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Retrospective drug utilization review may not improve clinical outcomes or reduce the rate of potential prescribing errors

All State Medicaid programs and most private-sector drug benefit programs perform retrospective drug utilization review. These reviews interpret patterns of drug use in relation to predetermined criteria and attempt to minimize inappropriate prescribing. However, a recent study shows that researchers were unable to identify an effect of drug utilization review on the rate of potential prescribing errors or on clinical outcomes. Given the lack of evidence for effectiveness and suggestions of potential harm found in previous research, policymakers should consider the impact of retrospective drug utilization review programs, according to researchers at the Center for Education and Research in Therapeutics (CERTs) at the University of Pennsylvania School of Medicine.

In the study, which was supported in part by the Agency for Healthcare Research and Quality (National Research Service Award fellowship F32 HS00066 and CERTs project HS10399), the researchers used data on dispensed prescriptions from Medicaid programs in six States that used the same retrospective drug utilization review software vendor. For each State and for each month, they calculated the rate of potential prescribing errors (exceptions) per thousand prescriptions. They compared exceptions before and after implementation of utilization review.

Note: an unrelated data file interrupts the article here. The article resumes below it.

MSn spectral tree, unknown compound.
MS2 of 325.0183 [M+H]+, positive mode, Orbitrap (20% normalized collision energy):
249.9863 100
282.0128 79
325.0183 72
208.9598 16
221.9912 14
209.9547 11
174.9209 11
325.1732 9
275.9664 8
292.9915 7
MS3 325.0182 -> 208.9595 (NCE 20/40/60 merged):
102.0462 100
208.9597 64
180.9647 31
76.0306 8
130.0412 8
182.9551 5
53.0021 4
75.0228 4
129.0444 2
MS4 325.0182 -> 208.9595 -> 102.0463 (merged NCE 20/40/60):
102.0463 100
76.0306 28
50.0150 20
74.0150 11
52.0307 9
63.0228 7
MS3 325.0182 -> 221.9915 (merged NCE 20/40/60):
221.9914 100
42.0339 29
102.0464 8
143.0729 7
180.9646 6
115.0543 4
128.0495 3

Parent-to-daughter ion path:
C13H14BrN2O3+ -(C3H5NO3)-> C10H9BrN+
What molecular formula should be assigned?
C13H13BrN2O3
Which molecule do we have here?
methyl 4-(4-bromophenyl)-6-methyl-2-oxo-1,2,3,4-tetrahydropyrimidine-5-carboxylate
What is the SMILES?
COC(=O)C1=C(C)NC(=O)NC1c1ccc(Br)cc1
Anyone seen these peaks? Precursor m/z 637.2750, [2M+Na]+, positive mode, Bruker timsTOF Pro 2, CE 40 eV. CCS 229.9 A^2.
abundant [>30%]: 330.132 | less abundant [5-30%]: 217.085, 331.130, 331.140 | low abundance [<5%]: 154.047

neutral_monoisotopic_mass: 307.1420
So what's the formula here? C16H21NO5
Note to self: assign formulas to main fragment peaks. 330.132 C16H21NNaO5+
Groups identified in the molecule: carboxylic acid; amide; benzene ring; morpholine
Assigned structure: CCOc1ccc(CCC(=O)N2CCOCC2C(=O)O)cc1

The researchers found no reduction in the rate of exceptions coincident with retrospective drug utilization review implementation (rate increase, 0.064 exceptions per 1,000 prescriptions per month). They also found no effect of this review on two clinical outcomes: the incidence of all-cause hospitalization or cause-specific hospitalization. Results were consistent across subgroups, including high-dose subgroups where one would expect to find the largest effect.

See "Retrospective drug utilization review, prescribing errors, and clinical outcomes," by Sean Hennessy, Pharm.D., Ph.D., Warren B. Bilker, Ph.D., Lan Zhou, Ph.D., and others, in the September 17, 2003, Journal of the American Medical Association 290(11), pp. 1494-1499.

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